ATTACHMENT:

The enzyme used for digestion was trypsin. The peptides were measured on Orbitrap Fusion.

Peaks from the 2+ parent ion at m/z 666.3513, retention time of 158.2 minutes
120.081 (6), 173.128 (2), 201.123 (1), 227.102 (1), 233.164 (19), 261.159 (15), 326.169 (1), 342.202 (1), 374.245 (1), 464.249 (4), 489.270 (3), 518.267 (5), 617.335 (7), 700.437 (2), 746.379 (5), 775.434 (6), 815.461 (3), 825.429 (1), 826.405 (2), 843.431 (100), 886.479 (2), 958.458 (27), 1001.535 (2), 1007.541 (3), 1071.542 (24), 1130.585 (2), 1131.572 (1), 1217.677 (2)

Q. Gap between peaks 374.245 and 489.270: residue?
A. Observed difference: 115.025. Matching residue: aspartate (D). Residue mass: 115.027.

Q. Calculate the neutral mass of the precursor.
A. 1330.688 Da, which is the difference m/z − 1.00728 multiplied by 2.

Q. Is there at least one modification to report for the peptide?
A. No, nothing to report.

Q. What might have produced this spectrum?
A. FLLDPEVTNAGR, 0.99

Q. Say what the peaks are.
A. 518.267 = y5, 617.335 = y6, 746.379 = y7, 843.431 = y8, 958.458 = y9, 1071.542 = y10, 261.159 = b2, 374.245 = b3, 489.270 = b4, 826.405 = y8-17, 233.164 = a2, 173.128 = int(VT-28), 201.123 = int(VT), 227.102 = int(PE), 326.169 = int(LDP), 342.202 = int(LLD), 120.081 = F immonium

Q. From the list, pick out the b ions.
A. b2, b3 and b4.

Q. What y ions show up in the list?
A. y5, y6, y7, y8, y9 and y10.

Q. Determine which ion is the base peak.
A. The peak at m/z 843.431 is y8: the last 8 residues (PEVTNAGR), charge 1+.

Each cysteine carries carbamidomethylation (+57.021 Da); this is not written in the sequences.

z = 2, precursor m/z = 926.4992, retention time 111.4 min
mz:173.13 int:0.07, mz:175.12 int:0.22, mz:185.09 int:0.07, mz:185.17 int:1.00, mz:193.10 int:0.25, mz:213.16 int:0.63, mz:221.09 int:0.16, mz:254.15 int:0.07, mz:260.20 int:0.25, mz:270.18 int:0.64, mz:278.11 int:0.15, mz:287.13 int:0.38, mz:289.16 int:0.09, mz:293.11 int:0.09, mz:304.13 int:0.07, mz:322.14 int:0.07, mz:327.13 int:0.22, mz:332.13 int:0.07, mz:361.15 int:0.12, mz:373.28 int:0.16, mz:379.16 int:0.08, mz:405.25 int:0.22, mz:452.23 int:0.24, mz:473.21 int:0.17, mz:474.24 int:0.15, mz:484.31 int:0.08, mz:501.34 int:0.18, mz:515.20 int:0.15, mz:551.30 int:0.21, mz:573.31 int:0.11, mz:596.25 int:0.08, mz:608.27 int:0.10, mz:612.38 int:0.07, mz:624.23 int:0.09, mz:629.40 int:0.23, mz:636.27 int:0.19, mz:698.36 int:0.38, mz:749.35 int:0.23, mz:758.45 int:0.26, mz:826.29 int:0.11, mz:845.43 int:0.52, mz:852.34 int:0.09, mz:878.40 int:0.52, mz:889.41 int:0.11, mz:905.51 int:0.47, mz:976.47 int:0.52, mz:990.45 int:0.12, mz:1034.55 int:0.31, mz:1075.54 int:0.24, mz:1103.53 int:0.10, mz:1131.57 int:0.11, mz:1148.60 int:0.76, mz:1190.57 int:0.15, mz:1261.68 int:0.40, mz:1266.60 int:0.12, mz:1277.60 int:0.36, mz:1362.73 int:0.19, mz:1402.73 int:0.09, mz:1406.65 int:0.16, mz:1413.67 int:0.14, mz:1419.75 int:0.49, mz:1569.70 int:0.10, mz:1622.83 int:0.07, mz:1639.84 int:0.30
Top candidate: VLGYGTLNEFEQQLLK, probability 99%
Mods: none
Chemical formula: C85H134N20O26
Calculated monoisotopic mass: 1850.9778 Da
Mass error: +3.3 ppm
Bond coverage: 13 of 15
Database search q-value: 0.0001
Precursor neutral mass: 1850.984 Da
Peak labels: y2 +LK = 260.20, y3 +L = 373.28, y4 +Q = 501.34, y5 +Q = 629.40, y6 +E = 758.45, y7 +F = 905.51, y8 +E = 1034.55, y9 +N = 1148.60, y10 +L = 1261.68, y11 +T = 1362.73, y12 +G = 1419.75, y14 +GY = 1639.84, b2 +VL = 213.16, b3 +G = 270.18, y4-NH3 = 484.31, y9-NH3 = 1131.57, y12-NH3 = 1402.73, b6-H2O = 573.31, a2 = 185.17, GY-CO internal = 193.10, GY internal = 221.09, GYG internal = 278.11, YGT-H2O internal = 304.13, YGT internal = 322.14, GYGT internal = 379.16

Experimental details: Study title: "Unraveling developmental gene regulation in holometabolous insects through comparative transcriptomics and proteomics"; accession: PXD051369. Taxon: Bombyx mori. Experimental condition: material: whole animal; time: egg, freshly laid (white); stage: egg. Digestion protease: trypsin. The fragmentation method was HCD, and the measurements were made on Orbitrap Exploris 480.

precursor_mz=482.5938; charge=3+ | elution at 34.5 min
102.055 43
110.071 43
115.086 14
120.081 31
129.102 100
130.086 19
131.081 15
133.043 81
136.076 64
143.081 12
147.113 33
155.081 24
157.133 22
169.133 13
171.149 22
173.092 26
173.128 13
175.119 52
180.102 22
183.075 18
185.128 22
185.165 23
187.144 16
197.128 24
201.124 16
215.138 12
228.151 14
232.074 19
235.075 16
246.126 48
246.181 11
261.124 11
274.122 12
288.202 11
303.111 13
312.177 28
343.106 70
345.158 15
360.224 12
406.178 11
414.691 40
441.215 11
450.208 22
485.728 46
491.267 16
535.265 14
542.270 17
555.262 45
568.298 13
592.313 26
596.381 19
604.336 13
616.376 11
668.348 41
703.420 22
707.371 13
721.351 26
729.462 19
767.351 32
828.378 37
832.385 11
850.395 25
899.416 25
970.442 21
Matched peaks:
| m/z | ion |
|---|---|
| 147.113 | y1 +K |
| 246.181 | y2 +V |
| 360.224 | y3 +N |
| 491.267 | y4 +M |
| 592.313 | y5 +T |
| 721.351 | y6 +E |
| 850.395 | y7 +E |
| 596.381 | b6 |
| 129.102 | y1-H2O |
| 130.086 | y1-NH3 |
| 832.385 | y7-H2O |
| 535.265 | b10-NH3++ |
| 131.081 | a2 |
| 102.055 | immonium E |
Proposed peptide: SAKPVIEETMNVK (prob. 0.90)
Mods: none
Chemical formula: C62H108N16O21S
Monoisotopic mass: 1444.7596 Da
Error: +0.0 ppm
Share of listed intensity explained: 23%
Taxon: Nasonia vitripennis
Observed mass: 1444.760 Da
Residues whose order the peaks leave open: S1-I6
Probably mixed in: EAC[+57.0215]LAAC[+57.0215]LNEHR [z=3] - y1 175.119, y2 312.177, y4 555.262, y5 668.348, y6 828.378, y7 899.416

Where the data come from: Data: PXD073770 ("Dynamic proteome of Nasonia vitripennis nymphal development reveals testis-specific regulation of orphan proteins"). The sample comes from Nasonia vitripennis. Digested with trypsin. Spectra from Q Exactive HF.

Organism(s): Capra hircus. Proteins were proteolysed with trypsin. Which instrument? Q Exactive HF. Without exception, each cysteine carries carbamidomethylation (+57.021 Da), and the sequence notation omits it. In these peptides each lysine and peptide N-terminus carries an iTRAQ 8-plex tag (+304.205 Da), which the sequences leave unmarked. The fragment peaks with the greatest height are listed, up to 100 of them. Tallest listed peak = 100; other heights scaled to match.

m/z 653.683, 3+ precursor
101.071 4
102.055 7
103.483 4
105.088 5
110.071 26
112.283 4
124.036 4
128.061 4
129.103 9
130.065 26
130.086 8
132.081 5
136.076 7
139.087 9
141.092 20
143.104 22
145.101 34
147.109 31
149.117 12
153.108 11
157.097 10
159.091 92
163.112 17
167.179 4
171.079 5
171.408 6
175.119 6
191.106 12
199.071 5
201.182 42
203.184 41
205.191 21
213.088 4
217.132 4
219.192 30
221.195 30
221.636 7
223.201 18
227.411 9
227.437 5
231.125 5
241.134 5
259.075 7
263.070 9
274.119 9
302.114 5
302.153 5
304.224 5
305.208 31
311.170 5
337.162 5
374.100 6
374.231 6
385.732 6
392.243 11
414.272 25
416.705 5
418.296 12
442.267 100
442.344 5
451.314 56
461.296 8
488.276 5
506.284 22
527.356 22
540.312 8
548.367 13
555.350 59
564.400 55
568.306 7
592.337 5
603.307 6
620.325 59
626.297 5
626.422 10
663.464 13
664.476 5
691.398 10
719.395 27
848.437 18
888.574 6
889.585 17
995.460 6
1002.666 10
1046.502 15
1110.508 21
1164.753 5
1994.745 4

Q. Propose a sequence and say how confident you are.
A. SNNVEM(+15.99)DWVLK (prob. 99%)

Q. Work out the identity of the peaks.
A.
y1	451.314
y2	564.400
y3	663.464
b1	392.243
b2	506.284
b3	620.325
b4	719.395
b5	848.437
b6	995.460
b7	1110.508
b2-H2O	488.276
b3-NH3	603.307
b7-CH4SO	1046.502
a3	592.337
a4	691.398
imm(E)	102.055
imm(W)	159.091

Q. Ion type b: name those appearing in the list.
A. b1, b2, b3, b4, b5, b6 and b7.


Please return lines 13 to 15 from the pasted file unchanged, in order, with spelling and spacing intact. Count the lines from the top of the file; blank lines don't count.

A. 518.267 = y5, 617.335 = y6, 746.379 = y7, 843.431 = y8, 958.458 = y9, 1071.542 = y10, 261.159 = b2, 374.245 = b3, 489.270 = b4, 826.405 = y8-17, 233.164 = a2, 173.128 = int(VT-28), 201.123 = int(VT), 227.102 = int(PE), 326.169 = int(LDP), 342.202 = int(LLD), 120.081 = F immonium

Q. From the list, pick out the b ions.
A. b2, b3 and b4.